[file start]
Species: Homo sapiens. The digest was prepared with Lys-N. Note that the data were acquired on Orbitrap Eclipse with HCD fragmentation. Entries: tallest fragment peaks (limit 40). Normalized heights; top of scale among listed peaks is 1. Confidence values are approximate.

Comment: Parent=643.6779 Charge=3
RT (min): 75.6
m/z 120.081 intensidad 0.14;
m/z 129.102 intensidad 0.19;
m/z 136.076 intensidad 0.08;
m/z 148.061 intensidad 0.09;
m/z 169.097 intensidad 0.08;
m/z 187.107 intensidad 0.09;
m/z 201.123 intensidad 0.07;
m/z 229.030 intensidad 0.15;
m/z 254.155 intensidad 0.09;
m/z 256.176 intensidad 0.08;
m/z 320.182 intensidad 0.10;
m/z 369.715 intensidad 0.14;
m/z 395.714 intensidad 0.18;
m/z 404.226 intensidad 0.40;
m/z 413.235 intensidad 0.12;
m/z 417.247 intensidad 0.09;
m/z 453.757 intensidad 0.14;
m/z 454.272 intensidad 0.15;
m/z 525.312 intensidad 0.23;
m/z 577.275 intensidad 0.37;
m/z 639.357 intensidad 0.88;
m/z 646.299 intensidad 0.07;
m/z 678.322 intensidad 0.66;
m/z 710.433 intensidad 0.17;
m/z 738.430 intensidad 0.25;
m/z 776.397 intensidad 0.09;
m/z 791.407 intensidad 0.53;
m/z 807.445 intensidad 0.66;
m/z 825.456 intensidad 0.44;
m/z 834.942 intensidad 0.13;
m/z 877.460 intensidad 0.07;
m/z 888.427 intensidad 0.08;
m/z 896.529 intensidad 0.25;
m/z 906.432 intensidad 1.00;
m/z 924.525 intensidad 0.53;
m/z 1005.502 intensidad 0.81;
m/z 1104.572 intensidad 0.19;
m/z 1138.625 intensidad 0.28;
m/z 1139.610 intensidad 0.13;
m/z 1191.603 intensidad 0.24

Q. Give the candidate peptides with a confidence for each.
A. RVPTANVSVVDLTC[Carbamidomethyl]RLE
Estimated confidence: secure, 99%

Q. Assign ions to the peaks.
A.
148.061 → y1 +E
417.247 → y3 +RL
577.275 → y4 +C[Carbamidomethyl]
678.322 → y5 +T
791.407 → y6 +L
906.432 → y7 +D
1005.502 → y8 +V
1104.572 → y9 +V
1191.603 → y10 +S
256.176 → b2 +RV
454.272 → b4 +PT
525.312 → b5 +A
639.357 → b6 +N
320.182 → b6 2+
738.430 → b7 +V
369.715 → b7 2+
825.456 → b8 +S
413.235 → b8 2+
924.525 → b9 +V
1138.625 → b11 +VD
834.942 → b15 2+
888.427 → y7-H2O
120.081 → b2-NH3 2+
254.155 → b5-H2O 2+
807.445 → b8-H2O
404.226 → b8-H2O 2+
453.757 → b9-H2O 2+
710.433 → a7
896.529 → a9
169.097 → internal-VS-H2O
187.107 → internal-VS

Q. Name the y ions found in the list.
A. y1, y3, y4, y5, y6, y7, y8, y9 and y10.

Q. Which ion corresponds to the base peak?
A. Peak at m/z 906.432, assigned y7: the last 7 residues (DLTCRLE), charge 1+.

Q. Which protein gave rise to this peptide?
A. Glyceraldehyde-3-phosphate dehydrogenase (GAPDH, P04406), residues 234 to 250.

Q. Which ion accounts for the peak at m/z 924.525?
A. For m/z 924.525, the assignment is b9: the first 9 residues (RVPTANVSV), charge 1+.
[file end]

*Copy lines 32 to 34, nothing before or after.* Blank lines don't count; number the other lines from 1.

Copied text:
m/z 825.456 intensidad 0.44;
m/z 834.942 intensidad 0.13;
m/z 877.460 intensidad 0.07;